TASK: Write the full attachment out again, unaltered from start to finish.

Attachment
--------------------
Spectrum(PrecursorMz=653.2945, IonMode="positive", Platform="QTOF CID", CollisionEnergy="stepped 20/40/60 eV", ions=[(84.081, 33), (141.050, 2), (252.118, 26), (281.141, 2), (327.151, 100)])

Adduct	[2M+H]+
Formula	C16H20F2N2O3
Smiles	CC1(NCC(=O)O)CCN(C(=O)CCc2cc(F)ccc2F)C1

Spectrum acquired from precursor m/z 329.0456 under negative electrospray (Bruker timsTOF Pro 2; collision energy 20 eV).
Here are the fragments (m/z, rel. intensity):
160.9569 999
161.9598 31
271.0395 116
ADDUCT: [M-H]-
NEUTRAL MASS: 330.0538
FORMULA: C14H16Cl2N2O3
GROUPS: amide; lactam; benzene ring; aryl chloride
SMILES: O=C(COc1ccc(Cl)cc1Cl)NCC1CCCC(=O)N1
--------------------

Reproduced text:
Spectrum(PrecursorMz=653.2945, IonMode="positive", Platform="QTOF CID", CollisionEnergy="stepped 20/40/60 eV", ions=[(84.081, 33), (141.050, 2), (252.118, 26), (281.141, 2), (327.151, 100)])

Adduct	[2M+H]+
Formula	C16H20F2N2O3
Smiles	CC1(NCC(=O)O)CCN(C(=O)CCc2cc(F)ccc2F)C1

Spectrum acquired from precursor m/z 329.0456 under negative electrospray (Bruker timsTOF Pro 2; collision energy 20 eV).
Here are the fragments (m/z, rel. intensity):
160.9569 999
161.9598 31
271.0395 116
ADDUCT: [M-H]-
NEUTRAL MASS: 330.0538
FORMULA: C14H16Cl2N2O3
GROUPS: amide; lactam; benzene ring; aryl chloride
SMILES: O=C(COc1ccc(Cl)cc1Cl)NCC1CCCC(=O)N1